Want Second-Screen Context? Separate Personal And Work To Sell Without The Burnout

Context has been a very trendy word to throw into any debate around digital marketing, particularly when it comes to mobile. With a mobile device in the consumer's hand you can get a good idea of potentially where they are and what they are doing -- which, in turn, could help get a relevant offer in front of them. A person browsing for game app downloads is on a coach's WiFi is probably just killing time, but the person next to them researching hotels is likely to be in market for a bed for the night when the bus reaches its destination.

Email plays a role here, like any other digital marketing channel. However, could email marketers be missing a really obvious mobile targeting trick that could help them segment their lists that little bit better? There is a lot of talk about hitting second screeners during the evening as they check email. After the charge to get in front of people at the start of the working day and then again around lunchtime, the evening appears to be opening up as a good opportunity to reach shoppers on the couch.

It almost certainly is, of course, but there is a potential fly in the ointment. People aren't just checking their personal accounts, they're checking work emails and it's causing burnout. it's not a surprise to hear that some British academics have studied the impact of executives always having to be "on" and never having an excuse not to be next to an email device.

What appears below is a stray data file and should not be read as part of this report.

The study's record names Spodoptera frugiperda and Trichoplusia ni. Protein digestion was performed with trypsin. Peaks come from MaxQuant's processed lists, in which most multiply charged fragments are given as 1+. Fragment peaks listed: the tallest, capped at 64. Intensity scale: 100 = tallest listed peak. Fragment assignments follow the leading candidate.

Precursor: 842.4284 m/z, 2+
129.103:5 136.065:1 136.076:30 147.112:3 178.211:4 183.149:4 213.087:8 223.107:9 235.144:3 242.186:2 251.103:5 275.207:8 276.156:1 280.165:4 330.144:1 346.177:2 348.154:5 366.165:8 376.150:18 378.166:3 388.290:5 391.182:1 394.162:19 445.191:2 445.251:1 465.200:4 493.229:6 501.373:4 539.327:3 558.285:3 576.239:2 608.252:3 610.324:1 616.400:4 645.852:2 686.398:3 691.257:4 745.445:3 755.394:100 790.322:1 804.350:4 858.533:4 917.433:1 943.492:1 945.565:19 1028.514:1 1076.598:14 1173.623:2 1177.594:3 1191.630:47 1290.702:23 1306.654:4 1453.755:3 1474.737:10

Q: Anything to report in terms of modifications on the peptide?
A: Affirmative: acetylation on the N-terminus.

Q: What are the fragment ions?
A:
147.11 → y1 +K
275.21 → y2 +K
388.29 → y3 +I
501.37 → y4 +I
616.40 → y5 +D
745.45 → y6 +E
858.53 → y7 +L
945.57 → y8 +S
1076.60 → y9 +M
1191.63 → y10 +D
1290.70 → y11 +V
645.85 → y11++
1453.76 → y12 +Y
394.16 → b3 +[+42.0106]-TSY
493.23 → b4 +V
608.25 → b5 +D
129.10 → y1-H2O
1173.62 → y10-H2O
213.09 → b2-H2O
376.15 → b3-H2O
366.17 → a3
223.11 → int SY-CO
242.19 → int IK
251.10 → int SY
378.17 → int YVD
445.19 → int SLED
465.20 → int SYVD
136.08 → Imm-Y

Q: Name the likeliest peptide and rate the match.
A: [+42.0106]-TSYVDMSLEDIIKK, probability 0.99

This begs the question of whether email marketers wish to be a part of this. If not, what are they doing to classify what are clearly work email addresses and distinguishing them from the Gmail and Yahoo email addresses that are more likely to be personal? Once separated, an email expert could then ensure that campaigns don't appear in an inbox which is being begrudgingly checked after dinner and which is almost certainly opened with a sense of trepidation -- hardly the emotional state you would choose when looking for a receptive audience. Instead, such emails could be sent during work hours at a time that your testing gets the most engagement, while for campaigns where you really want to hit second screeners on the couch, perhaps just those personal email addresses should be targeted.

It may well not be an issue for every email marketer's brand, but it surely must be a consideration for many. You don't want your brand to add to a prospect's anxiety, but it is likely over the next few years responsible employers will begin to place limits on when work emails can be accessed to protect their top talent. Rather than being excluded when that happens, surely it's better to be deciding now to be on the side that solves an issue rather than contributing to it?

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